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Bingeworthy: Five Unforgettable Spring Classics

For road cycling purists, nothing compares with the drama and tradition of the spring classics. Here are five amazing classics worth a rewatch and a little primer on these one-day races.

Written by: Spencer Powlison

Published on:

Posted in:Road

"Classics" — that one word says it all. Cycling traditions run deep, but the string of single-day, 100-plus-year-old spring races stands tall as the sport's most enduring legacy.

As consistent and predictable as the budding leaves and sprouting flowers of springtime, major races like Milano-Sanremo, Gent-Wevelgem, Tour of Flanders, and Paris-Roubaix test the world's best cyclists every year. And often, these one-day races run on the same routes, hills, and cobblestones used for decades.

So, it's fun to look back on past editions to enjoy the suspense and drama all over again, and to marvel at the strategies and tactics that won the day. But before I dive into my five favorites, a primer on the spring classics.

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What are the spring classics?

With a few notable exceptions — Milano-Sanremo and Strade Bianche, in Italy — the spring classics are one-day pro races held in Northern Europe. In the last decade, organizers have added pro women's events in tandem with the pro men's races, which have often run for more than 100 years.

A few classics stand apart as "Monuments," the most prestigious, longest, and difficult one-day races. Cycling's monuments (ordered by date):

Milano-Sanremo (Italy)
Tour of Flanders (Belgium)
Paris-Roubaix (France)
Liege-Bastogne-Liege (Belgium)
Il Lombardia (Italy, held in autumn)


Where to watch the spring classics

American fans can watch the races more easily these days, but unfortunately, there is not a single streaming provider that shows all of the monuments.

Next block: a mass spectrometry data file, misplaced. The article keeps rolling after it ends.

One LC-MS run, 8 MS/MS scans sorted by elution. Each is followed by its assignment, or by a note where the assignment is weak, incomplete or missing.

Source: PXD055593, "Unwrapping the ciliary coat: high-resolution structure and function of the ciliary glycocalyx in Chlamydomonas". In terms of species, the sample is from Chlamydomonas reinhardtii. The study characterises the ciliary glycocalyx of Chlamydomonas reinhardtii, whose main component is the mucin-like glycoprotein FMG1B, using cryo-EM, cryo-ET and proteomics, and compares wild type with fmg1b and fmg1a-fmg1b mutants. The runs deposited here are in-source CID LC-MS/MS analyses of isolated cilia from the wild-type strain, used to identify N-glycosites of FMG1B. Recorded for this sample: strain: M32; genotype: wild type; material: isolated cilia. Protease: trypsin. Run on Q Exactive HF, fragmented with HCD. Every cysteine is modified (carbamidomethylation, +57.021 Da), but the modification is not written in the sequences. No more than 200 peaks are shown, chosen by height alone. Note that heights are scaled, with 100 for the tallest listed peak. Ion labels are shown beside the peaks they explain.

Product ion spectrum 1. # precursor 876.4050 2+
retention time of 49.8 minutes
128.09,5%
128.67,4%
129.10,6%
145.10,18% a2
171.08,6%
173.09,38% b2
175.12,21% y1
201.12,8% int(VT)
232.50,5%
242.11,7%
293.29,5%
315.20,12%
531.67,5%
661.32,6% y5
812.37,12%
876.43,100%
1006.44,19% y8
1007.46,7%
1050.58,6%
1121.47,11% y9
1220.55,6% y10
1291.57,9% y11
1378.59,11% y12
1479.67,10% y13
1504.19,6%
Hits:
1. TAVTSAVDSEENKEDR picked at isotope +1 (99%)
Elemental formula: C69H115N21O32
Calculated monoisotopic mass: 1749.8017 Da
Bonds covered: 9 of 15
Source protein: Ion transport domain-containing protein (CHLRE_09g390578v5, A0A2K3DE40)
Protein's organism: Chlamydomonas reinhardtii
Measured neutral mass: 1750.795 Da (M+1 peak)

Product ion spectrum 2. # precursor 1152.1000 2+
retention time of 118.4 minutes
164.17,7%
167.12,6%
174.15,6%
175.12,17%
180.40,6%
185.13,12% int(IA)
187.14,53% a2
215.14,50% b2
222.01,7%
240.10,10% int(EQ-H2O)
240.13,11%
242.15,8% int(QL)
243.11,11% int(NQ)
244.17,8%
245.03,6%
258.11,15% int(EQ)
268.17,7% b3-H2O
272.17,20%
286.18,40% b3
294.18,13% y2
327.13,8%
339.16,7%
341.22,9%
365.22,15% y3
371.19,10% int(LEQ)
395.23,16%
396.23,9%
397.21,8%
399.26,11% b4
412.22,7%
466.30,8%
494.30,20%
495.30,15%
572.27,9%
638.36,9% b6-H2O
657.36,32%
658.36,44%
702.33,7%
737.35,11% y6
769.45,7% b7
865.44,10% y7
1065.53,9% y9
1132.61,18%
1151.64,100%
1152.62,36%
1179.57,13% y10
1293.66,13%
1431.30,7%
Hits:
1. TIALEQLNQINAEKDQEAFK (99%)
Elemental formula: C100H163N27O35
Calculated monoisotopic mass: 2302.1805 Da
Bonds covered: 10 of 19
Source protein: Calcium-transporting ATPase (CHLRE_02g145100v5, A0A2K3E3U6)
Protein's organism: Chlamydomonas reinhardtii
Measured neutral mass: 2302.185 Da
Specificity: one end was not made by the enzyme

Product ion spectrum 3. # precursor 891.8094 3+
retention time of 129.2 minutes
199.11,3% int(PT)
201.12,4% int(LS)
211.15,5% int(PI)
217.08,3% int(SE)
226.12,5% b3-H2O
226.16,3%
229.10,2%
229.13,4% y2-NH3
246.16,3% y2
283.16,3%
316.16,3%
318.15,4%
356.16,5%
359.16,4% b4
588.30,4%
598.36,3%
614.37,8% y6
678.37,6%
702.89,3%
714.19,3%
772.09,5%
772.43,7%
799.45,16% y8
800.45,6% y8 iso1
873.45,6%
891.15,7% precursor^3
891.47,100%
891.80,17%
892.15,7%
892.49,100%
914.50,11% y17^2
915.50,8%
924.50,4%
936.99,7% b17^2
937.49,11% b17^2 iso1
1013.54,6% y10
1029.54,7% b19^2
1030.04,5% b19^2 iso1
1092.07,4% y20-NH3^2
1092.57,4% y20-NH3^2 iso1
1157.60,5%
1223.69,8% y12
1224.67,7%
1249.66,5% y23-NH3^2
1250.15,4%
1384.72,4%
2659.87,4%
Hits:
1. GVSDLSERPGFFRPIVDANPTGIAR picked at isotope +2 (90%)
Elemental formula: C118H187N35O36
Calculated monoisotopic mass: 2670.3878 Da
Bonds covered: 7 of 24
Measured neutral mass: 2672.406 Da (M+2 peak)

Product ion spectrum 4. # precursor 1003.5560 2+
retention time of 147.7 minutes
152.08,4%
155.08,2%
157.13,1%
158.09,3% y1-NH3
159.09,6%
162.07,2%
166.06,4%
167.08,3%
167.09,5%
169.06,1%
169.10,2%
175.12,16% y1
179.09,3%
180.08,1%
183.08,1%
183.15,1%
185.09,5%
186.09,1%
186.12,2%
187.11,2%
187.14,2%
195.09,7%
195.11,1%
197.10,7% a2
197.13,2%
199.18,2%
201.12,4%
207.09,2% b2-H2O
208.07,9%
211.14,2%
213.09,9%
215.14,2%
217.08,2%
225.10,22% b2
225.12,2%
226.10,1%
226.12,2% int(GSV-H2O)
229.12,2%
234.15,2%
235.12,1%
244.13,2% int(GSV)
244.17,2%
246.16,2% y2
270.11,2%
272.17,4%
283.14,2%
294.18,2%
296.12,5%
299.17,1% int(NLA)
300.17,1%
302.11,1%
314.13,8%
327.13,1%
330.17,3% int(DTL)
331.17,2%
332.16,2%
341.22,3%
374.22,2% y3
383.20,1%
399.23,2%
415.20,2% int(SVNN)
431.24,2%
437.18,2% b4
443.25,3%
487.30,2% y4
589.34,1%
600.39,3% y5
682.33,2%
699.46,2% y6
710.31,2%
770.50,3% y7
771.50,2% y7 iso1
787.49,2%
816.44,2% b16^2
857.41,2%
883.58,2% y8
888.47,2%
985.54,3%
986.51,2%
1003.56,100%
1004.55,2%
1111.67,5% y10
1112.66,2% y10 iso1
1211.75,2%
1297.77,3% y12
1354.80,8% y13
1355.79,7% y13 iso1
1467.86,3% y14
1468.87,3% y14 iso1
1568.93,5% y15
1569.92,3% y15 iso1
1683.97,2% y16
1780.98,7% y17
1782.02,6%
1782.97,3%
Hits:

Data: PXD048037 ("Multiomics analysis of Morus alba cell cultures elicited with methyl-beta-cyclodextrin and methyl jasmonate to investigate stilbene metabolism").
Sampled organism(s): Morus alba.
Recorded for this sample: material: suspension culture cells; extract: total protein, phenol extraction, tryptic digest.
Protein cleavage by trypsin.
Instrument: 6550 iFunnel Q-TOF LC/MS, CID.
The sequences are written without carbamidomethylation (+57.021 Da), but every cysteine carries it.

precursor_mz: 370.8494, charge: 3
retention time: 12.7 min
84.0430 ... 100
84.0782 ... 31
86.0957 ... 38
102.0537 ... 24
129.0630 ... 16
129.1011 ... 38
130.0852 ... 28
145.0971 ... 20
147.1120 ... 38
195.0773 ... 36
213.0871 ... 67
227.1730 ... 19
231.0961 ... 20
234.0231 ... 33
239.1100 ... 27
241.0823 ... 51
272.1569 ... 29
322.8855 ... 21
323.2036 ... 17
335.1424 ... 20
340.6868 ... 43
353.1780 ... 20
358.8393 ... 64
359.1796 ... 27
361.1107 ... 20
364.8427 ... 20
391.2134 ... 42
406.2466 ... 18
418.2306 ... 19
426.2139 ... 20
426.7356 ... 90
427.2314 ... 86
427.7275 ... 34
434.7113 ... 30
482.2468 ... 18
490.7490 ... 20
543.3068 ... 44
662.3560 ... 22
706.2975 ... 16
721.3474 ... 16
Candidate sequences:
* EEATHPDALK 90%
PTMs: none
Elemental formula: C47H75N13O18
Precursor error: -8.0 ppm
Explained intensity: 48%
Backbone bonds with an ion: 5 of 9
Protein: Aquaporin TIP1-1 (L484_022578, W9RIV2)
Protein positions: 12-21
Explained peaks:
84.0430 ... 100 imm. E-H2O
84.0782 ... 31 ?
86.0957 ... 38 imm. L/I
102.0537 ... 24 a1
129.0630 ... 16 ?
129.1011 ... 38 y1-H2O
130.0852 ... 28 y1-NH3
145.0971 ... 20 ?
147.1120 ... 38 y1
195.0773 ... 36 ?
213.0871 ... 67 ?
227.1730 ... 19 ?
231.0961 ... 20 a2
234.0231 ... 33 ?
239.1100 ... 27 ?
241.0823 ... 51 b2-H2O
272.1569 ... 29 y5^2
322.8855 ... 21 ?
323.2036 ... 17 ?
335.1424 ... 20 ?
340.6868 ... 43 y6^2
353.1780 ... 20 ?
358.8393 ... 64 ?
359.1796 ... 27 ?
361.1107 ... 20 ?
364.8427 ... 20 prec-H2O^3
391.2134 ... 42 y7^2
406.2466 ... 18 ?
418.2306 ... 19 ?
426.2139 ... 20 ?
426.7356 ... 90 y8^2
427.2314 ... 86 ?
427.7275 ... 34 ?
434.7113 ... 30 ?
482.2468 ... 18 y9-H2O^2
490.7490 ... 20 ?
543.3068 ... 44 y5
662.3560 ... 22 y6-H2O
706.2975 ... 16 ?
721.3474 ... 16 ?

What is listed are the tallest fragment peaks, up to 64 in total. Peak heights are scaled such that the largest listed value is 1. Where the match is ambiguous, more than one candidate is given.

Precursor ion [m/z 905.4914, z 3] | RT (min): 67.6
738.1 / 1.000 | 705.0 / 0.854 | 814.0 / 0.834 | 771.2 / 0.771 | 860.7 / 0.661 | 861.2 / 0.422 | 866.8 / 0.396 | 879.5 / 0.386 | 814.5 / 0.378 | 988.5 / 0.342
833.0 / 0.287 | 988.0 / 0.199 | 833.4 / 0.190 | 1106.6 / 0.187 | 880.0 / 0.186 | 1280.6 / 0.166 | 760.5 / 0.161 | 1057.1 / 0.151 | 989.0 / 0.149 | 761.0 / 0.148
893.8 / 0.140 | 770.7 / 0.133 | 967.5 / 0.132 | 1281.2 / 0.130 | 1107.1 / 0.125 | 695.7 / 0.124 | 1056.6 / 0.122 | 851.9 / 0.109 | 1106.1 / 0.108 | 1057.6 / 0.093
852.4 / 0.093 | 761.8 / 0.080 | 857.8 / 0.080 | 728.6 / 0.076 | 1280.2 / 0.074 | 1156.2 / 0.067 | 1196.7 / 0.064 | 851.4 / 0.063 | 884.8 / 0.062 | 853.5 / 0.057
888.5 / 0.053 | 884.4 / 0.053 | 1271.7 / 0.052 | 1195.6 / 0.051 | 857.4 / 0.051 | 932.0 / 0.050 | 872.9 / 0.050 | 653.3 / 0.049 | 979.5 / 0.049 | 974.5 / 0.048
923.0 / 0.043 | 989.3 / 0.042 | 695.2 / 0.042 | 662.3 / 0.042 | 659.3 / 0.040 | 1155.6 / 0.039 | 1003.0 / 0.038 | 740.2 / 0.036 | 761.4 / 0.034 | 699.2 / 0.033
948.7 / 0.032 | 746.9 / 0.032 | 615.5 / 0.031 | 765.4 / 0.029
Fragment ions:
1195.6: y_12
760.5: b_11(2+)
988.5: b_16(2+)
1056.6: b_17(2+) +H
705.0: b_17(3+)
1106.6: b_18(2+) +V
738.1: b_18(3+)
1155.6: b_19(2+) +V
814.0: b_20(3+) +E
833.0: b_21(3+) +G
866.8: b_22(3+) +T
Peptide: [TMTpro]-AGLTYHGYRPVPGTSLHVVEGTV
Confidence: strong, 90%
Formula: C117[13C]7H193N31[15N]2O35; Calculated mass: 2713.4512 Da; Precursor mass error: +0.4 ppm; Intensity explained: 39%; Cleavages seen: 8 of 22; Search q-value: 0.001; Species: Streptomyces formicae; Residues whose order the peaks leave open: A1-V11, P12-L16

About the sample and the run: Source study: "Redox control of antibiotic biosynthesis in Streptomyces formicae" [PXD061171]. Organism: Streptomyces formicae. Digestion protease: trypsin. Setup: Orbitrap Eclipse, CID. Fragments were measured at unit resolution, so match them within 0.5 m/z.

GCN RacePass, $8.99/month: Strade Bianche (men & women), Milano-Sanremo, GP E3
FloBikes, $12.50/month: Gent-Wevelgem, Tour of Flanders (men & women), Scheldeprijs (men & women), Amstel Gold Race
Peacock, $4.99/month: Paris-Roubaix (men & women), Fleche Wallonne (men & women), Liege-Bastogne-Liege (men & women). 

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Okay, now on to my five favorite classics of recent memory. 

2010 Tour of Flanders: Boonen and Cancellara clash

There is a lot to love about today’s classics stars. However, I hold a special place in my sentimental heart for Tom Boonen and Fabian Cancellara, two titans of the cobblestones who animated races for more than a decade. Both riders are now retired, but their racing exploits live on thanks to YouTube.

The 2010 edition of Flanders was something special. Due to unpredictable factors like illness, injury, and bad luck, Boonen and Cancellara rarely had true head-to-head duels in the season’s biggest races. Not in 2010. This year, the duo went off the front together for a showdown on Flanders’s most legendary climb, the Muur van Geraardsbergen.

2016 Paris-Roubaix: Hayman’s thunder from Down Under

What’s this? In the sprint to the finish on the Roubaix velodrome, the hulking figure of Mathew Hayman muscles past Boonen to spoil his retirement party.

At first, I was bummed to see Boonen miss out on such a milestone, but as the story unfolded, I fell for the plucky Hayman. He had been off the front all day in the early breakaway. He came into Roubaix with minimal racing in his legs, just hours and hours on the indoor trainer due to injury. And the gritty Aussie delivered. An unsung hero usually tasked with working in the trenches for the big stars, Hayman was the anti-Boonen, and he pulled off the only major win of his career. Now that’s a fairytale finish.